Forest Stand Improvement
What and Why
There are many ways to improve a woodlot. Several options and goals that might be considered include wildlife, timber, recreation, watershed protection and multiple use. Which of these you decide to place the most emphasis on will determine how you manage your land. The focus here is on improving your woodlot for increased or better timber production.
Managing a woodlot for timber can sometimes seem tricky and confusing. We tend to treat woodlots as if they and their management are something mystical. Simply stated, a woodlot is like a garden in that it must be weeded and thinned periodically to attain its fullest potential and produce high quality timber in the shortest possible time.
One of the ways to reach this potential is through Forest Stand Improvement (FSI). FSI is not difficult or complicated forestry operation. It can be done by anyone upon the advice and guidance of a forester.
The purpose of FSI is to provide the necessary growing space for potential crop trees. When selecting a crop tree several factors should be considered: species, vigor, form crown, development quality of the stem and spacing. Whenever possible. the best trees of the most valued species are selected as crop trees and adjacent trees are removed in order to favor them.
Where, When and How Will FSI Pay?
Any woodlot, natural or planted, will be stimulated by an improvement cutting. You should begin thinning as early as possible to gain the benefits of repeated thinnings. The best time to start thinning a hardwood stand is when the trees average between four and ten inches in diameter at breast height (four and a half feet above the ground). Trees of this size class, commonly referred to as poles, respond rapidly to thinning. Delayed thinning fails to get the immediate growth response which is a primary objective.
This does not mean that stands of larger size trees, averaging 10 to 12 inches, should not be thinned. Such hardwood stands are, however, approaching commercial timber size. In most cases, thinnings can be sold as firewood or pulp.
For natural stands, the selection system is used. This is the selection of crop trees of better species, quality and form; and thinning around them to provide the necessary growing space for the crown. Large, coarse trees with no present or potential value, referred to as Cull or Wolf trees, should be removed as part of the improvement operation. (However, when wildlife is a consideration, some of these trees should be left uncut to provide shelter and food.)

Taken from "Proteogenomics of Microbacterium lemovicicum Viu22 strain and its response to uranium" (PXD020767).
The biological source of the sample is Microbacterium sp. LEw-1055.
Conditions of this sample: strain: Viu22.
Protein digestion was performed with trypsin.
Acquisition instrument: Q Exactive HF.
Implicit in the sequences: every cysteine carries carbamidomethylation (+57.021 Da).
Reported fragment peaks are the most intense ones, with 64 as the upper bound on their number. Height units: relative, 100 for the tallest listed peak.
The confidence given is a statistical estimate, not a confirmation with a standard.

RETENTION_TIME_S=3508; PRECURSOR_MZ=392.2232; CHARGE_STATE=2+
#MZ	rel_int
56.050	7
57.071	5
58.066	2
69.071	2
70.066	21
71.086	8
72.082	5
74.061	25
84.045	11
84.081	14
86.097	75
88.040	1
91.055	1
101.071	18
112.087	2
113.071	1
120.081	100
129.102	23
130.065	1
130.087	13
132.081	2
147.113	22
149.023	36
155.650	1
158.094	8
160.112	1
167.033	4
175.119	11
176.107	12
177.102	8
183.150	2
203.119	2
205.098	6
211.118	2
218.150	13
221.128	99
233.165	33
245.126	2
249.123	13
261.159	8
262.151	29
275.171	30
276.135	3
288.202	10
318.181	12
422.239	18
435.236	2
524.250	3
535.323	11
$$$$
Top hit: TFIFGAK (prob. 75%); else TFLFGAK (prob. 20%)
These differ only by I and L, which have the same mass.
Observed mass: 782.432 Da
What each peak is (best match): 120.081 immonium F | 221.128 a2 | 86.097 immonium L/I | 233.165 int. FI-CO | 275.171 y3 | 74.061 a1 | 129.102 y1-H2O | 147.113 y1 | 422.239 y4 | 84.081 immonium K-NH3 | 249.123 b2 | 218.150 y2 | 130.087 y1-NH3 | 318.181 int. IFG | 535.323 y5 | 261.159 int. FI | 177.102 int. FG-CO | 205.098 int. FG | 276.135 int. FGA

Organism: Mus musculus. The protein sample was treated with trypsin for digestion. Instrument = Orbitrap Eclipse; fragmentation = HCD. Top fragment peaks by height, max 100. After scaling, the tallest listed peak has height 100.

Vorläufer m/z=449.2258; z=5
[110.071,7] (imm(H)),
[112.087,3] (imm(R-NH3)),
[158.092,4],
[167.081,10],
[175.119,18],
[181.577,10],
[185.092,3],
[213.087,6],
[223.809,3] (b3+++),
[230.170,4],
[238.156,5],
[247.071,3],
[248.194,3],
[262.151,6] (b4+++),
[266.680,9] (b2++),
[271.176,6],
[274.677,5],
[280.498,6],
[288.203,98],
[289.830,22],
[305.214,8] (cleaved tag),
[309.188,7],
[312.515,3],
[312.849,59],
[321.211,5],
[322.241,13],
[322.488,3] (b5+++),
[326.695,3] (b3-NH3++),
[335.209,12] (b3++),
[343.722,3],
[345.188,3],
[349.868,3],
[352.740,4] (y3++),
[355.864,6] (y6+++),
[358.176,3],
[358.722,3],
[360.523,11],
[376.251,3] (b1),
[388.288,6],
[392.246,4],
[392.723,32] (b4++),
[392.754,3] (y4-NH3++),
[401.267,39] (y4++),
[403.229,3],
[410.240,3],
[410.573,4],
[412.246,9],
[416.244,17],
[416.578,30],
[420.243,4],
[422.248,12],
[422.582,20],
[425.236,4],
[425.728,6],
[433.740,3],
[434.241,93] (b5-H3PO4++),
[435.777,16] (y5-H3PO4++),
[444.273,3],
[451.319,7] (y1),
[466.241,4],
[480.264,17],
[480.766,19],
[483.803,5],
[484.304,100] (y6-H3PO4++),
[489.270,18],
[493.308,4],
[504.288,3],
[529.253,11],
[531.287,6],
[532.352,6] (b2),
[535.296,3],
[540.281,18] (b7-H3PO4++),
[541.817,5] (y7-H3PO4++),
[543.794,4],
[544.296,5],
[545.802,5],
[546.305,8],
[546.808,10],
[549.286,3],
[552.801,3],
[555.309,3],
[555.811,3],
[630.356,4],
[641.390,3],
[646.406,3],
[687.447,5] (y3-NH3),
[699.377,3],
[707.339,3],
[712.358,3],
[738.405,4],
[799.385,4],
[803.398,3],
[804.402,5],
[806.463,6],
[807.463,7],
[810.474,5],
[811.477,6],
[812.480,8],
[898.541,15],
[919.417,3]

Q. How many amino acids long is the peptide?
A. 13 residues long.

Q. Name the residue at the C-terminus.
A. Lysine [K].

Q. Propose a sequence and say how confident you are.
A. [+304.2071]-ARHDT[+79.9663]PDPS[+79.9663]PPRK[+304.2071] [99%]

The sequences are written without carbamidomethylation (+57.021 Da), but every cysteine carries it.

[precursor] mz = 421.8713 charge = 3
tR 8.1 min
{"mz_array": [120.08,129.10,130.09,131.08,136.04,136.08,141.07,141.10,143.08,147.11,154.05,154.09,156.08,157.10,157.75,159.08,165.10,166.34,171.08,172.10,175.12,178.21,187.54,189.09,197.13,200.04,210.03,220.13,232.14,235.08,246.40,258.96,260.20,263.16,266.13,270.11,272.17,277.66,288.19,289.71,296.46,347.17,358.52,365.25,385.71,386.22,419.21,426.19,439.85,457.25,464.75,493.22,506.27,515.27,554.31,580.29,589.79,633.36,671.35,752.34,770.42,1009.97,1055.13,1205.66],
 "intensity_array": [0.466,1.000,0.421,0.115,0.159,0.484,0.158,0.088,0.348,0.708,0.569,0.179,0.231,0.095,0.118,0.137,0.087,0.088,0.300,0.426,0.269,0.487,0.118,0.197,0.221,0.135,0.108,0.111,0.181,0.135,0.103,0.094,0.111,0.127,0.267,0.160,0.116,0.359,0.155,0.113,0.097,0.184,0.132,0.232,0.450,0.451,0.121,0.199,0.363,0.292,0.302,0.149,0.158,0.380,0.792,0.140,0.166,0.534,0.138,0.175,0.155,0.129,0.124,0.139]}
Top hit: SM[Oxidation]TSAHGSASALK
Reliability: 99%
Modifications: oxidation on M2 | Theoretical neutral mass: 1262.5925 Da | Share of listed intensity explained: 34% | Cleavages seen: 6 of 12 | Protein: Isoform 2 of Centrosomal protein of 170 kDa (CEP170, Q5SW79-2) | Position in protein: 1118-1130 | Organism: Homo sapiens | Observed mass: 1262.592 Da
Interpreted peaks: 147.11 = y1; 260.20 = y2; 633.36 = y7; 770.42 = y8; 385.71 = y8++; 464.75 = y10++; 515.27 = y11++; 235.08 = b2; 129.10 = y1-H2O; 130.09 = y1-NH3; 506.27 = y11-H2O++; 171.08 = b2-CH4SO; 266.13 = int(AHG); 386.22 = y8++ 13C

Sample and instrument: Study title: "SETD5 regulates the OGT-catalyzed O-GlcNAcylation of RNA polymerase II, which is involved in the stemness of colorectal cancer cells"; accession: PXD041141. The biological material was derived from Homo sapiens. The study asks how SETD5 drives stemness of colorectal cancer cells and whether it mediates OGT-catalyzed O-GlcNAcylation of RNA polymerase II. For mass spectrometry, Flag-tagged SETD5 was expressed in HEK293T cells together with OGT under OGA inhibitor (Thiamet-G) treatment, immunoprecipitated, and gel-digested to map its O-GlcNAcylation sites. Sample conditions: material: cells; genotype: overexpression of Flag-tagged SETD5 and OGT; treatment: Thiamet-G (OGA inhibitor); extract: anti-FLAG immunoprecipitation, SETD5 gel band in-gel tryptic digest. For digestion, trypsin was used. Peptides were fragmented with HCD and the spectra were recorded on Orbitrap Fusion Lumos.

For plantations, one of several systems may be used.
- The Selection System as described above is sometimes applicable. Access lanes may be made by removing entire rows of trees at intervals, or lanes may be cut across rows maintaining a grade to minimize erosion.
- The Row-Thinning System, as the name implies, accomplishes the thinning only by the removal of entire rows. Most common is the removal of every third row, which frees one side of each remaining row.
- The Row-Selection System is a combination of 1 and 2. Usually every 4th, 5th or 6th row is entirely removed and the intervening rows are thinned selectively.
Before doing anything in these stands of larger trees, you should get technical advice and/or assistance from the local service forester or a cooperating forester Here is where the training and experience of the forester comes to your assistance. He or she can tell you which trees to save or to cut. and why. Remember, when you delay the first thinning. you greatly postpone the day for a profitable harvest.
Fuelwood As a Product of Thinnings
Our woodlots have often been mismanaged, over cut, or neglected. Past cutting practices left our woodlands with an overabundance of crooked, diseased and otherwise previously unsaleable trees. Through the demand for firewood, a market for the sale of these trees may be available.
By removing these diseased, deformed or dying trees, you can increase the growth of the more desirable trees that are needed for lumber and veneer while increasing the worth of your woodlot.
In some high-quality stands, the trees to be removed are as high in quality as the crop trees. Although this may be disturbing, remember that most of the trees you are removing will not live to maturity. At some future time, they will be shaded out and die.
Each of the thinning and improvement methods described has its particular merits. A forester's advice should be sought as to the method most suitable in your case. This decision will be based on the age of the stand and possible markets for the timber.
Privately owned woodlots are an important contributor to our forest products economy. We need to increase the production of high quality timber from all our forests if we are to meet future needs for wood and wood products.
Good timber is valuable. Do yourself and your woodlands a favor and take steps now to improve your tree stand.